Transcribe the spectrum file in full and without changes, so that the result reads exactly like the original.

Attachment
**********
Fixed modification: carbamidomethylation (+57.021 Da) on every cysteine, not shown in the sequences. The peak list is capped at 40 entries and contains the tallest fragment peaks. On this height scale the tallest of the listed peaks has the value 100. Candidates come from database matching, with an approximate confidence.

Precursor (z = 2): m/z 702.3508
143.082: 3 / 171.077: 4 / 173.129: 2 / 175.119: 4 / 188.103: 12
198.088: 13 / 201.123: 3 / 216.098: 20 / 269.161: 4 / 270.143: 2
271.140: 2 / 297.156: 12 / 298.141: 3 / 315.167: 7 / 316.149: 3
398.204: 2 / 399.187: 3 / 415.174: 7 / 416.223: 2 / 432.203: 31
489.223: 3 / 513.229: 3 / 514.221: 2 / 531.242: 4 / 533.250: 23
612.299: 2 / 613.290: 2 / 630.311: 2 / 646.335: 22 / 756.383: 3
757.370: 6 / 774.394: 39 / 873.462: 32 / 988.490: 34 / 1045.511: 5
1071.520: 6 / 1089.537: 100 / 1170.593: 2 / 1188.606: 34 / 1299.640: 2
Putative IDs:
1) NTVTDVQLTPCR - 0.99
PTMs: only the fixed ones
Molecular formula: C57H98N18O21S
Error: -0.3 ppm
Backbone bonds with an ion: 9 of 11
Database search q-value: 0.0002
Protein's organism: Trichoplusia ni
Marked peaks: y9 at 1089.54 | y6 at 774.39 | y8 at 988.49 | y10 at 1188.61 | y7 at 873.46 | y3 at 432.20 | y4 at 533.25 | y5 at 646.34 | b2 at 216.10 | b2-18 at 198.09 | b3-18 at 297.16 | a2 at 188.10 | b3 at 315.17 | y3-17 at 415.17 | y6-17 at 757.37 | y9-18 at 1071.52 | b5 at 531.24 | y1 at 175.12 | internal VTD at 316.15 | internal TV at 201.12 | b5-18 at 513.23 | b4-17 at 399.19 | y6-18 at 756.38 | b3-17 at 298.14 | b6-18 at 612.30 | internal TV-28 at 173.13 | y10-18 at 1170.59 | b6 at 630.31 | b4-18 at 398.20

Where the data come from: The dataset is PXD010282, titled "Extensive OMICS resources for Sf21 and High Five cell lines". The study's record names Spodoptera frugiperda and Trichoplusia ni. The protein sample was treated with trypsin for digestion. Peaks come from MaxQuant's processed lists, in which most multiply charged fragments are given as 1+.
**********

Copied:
Fixed modification: carbamidomethylation (+57.021 Da) on every cysteine, not shown in the sequences. The peak list is capped at 40 entries and contains the tallest fragment peaks. On this height scale the tallest of the listed peaks has the value 100. Candidates come from database matching, with an approximate confidence.

Precursor (z = 2): m/z 702.3508
143.082: 3 / 171.077: 4 / 173.129: 2 / 175.119: 4 / 188.103: 12
198.088: 13 / 201.123: 3 / 216.098: 20 / 269.161: 4 / 270.143: 2
271.140: 2 / 297.156: 12 / 298.141: 3 / 315.167: 7 / 316.149: 3
398.204: 2 / 399.187: 3 / 415.174: 7 / 416.223: 2 / 432.203: 31
489.223: 3 / 513.229: 3 / 514.221: 2 / 531.242: 4 / 533.250: 23
612.299: 2 / 613.290: 2 / 630.311: 2 / 646.335: 22 / 756.383: 3
757.370: 6 / 774.394: 39 / 873.462: 32 / 988.490: 34 / 1045.511: 5
1071.520: 6 / 1089.537: 100 / 1170.593: 2 / 1188.606: 34 / 1299.640: 2
Putative IDs:
1) NTVTDVQLTPCR - 0.99
PTMs: only the fixed ones
Molecular formula: C57H98N18O21S
Error: -0.3 ppm
Backbone bonds with an ion: 9 of 11
Database search q-value: 0.0002
Protein's organism: Trichoplusia ni
Marked peaks: y9 at 1089.54 | y6 at 774.39 | y8 at 988.49 | y10 at 1188.61 | y7 at 873.46 | y3 at 432.20 | y4 at 533.25 | y5 at 646.34 | b2 at 216.10 | b2-18 at 198.09 | b3-18 at 297.16 | a2 at 188.10 | b3 at 315.17 | y3-17 at 415.17 | y6-17 at 757.37 | y9-18 at 1071.52 | b5 at 531.24 | y1 at 175.12 | internal VTD at 316.15 | internal TV at 201.12 | b5-18 at 513.23 | b4-17 at 399.19 | y6-18 at 756.38 | b3-17 at 298.14 | b6-18 at 612.30 | internal TV-28 at 173.13 | y10-18 at 1170.59 | b6 at 630.31 | b4-18 at 398.20

Where the data come from: The dataset is PXD010282, titled "Extensive OMICS resources for Sf21 and High Five cell lines". The study's record names Spodoptera frugiperda and Trichoplusia ni. The protein sample was treated with trypsin for digestion. Peaks come from MaxQuant's processed lists, in which most multiply charged fragments are given as 1+.